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26 November 2019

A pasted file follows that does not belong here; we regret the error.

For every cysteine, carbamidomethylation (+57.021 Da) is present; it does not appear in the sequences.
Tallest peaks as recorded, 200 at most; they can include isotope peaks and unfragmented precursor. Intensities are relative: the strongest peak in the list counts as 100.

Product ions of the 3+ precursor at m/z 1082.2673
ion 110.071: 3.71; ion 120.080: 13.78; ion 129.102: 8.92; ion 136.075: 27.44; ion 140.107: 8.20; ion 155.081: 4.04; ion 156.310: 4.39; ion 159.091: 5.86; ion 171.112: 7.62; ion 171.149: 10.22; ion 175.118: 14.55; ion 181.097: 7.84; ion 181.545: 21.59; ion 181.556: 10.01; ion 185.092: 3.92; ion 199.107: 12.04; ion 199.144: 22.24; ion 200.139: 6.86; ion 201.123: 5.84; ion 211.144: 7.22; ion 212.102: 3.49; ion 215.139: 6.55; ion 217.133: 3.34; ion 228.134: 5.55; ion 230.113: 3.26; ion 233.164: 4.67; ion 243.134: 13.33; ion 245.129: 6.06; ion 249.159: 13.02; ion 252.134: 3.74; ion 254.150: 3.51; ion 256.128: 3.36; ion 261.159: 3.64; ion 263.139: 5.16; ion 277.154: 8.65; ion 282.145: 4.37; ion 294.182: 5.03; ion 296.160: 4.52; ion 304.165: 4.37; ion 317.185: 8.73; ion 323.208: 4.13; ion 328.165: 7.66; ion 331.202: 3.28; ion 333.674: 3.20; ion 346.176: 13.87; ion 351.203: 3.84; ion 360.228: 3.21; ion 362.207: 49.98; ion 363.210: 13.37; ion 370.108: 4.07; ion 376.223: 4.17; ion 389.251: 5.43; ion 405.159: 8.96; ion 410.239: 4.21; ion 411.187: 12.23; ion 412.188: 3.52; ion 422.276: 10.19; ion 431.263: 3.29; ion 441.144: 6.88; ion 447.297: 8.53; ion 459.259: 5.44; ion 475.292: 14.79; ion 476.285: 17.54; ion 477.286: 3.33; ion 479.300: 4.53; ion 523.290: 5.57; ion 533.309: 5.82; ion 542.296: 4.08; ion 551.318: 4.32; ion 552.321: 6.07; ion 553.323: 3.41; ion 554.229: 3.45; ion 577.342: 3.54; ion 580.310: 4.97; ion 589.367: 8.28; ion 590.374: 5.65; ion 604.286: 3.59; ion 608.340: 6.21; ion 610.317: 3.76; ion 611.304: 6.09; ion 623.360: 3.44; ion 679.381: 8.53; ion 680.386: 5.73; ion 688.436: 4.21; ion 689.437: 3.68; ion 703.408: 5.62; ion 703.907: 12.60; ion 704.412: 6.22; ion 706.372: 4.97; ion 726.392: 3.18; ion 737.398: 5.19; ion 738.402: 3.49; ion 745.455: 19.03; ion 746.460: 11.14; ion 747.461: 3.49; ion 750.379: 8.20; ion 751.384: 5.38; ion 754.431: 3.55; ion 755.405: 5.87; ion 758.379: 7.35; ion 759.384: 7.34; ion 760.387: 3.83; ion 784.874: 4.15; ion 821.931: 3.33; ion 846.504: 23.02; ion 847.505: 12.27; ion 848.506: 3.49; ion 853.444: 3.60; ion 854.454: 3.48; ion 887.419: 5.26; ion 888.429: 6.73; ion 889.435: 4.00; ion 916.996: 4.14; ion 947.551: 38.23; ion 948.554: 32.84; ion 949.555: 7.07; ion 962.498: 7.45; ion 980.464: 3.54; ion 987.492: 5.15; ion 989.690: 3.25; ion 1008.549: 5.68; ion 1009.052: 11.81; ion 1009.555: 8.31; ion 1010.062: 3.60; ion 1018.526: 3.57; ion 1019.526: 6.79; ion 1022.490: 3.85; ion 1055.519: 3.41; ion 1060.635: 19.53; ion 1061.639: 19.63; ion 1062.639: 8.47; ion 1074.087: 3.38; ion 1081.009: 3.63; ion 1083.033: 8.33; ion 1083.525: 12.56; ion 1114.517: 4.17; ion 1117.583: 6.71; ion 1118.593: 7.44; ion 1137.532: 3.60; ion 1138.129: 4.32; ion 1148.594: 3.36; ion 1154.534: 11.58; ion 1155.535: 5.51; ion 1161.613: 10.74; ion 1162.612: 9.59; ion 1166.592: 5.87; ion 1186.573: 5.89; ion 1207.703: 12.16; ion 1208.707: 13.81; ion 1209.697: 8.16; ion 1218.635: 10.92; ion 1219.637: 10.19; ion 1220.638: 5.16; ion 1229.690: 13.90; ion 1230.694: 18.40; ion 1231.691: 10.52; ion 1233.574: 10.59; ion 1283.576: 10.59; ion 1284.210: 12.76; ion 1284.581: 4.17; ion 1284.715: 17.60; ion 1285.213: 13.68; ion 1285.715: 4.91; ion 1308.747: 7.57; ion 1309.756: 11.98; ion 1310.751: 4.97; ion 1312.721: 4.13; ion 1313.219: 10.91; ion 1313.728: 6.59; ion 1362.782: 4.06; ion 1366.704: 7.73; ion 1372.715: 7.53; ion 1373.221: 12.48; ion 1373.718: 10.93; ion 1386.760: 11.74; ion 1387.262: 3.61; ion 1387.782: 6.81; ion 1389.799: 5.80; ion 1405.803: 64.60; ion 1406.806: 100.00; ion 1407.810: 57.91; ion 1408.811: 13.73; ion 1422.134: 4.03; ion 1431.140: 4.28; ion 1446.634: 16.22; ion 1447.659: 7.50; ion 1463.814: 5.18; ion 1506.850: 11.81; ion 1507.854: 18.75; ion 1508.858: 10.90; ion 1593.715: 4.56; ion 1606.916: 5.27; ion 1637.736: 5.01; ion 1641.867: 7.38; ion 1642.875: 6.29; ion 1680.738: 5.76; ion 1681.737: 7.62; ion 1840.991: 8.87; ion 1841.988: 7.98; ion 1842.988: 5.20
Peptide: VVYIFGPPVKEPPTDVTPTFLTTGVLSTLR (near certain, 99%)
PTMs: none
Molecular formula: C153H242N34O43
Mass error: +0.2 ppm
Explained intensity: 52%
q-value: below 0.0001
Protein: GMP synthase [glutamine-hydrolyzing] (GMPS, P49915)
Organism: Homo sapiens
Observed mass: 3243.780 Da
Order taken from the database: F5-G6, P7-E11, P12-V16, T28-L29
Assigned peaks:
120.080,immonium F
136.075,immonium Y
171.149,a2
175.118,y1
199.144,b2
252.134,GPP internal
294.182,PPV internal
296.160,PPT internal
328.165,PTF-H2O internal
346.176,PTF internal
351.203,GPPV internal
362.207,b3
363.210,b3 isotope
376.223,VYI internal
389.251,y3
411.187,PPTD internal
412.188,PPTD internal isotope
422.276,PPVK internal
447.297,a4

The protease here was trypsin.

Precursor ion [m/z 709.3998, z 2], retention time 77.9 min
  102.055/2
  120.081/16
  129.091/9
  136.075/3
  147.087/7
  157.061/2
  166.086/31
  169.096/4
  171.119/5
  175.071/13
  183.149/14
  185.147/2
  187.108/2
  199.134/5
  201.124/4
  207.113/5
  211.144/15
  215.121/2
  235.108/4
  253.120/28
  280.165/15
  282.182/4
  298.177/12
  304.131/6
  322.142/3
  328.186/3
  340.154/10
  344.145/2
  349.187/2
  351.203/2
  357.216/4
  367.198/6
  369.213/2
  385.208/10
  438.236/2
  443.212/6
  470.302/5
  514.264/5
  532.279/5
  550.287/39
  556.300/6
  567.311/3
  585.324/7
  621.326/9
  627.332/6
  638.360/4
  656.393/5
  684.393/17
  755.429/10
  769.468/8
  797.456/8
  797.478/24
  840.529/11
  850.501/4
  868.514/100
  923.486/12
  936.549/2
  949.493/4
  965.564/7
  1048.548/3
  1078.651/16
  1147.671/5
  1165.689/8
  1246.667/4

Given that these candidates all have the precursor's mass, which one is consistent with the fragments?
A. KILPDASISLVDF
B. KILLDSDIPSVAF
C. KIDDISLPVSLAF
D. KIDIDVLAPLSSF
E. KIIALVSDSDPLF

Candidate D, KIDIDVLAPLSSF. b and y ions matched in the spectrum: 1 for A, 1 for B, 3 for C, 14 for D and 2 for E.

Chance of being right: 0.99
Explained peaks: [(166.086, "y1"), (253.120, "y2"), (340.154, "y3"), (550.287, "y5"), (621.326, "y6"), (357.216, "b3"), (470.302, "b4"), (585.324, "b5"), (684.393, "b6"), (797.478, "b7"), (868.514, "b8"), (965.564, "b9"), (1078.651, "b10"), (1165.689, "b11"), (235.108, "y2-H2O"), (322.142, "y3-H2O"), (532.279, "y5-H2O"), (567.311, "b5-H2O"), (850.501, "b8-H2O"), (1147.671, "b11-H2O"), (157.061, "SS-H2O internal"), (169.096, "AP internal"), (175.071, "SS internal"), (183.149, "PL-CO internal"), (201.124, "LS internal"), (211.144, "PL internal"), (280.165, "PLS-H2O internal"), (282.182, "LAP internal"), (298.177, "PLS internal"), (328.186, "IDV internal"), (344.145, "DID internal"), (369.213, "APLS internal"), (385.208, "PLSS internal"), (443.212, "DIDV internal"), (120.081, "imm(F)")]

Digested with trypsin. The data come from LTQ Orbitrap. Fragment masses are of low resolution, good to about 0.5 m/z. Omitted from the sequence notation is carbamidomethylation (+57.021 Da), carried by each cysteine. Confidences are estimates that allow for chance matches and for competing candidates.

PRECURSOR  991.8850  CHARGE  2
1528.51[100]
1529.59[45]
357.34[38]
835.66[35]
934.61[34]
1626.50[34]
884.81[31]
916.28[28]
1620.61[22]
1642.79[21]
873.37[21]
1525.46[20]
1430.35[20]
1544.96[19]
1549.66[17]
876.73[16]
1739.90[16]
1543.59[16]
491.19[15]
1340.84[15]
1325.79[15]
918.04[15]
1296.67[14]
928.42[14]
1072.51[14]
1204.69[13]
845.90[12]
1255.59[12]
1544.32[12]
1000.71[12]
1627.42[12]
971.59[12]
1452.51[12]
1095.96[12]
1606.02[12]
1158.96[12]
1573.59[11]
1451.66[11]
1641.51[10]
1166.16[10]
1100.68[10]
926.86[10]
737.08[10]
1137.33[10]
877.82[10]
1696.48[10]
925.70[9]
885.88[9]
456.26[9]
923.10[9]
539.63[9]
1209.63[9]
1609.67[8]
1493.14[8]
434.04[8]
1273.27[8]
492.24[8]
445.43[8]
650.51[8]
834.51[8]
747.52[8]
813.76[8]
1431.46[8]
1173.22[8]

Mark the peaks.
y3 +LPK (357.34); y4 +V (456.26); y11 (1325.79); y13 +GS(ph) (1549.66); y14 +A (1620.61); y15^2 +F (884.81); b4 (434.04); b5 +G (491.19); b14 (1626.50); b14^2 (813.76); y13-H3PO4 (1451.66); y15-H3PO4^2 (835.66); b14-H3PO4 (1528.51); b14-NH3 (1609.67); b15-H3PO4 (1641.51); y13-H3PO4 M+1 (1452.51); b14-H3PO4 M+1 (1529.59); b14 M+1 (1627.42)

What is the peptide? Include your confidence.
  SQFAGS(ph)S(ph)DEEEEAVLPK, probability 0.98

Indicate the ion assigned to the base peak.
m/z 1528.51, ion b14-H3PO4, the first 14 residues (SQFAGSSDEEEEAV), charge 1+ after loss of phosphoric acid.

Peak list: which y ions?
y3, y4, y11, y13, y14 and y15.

Helen Saunders (1885-1963) was in Jessica Dismorr’s circle. This is her Vorticist Composition Yellow and Green. Richard Cork has written: ‘Since Saunders’ early work earned her a respected place in experimental circles, the gathering obscurity of her later years seems cruel. She endured the neglect with uncomplaining stoicism, for her innate warmth prevented her from succumbing to bitterness.’ Here is Cork’s DNB entry about her, reproduced here in full since we are always sadly aware that many people can’t access the DNB (it is in fact free with any library card): ‘Jessica Dismorr’s friend Helen Beatrice Saunders (1885–1963) was born on 4 April 1885 at 10 Addison Road, Bedford Park, Chiswick, London, the daughter of Alfred Robert Henry Saunders, a solicitor, and his wife, Annie, née Daley. After being educated at home, Saunders studied at the Central School of Arts and Crafts and at the Slade School of Fine Art (1906–7), and exhibited with the Friday Club in 1912. By then her interest in post-impressionism was evident, and she showed her work at the Allied Artists’ Associationin 1912 and 1913. One of the first in Britain to work in a non-figurative style, Saundersreached her most extreme stage as a painter in 1914 when she exhibited at the Whitechapel Art Gallery’s ‘Twentieth Century Art’ exhibition and joined the Rebel Art Centre. Like Dismorr, she contributed a poem as well as an illustration to the second issue of Blast, and was included in the vorticist exhibitions in London and New York. But she came closest to Lewis when together they painted murals in the Vorticist Room at the Restaurant de la Tour Eiffel, Percy Street, London. At the end of her life Saunders was living at 39 Gray’s Inn Road, Holborn, London. Following her accidental death by gas poisoning on new year’s day, 1963, three of her works—Monochrome Abstract Composition (c.1915), Abstract Composition in Blue and Yellow (c.1915), and Abstract Multicoloured (c.1915)—were that year presented to the Tate Gallery in memory of her sister by Ethel M. Saunders.’ Later today we shall get our lunch from the lovely John Charlick in Gray’s Inn Road and pay tribute to Helen Saunders outside number 39.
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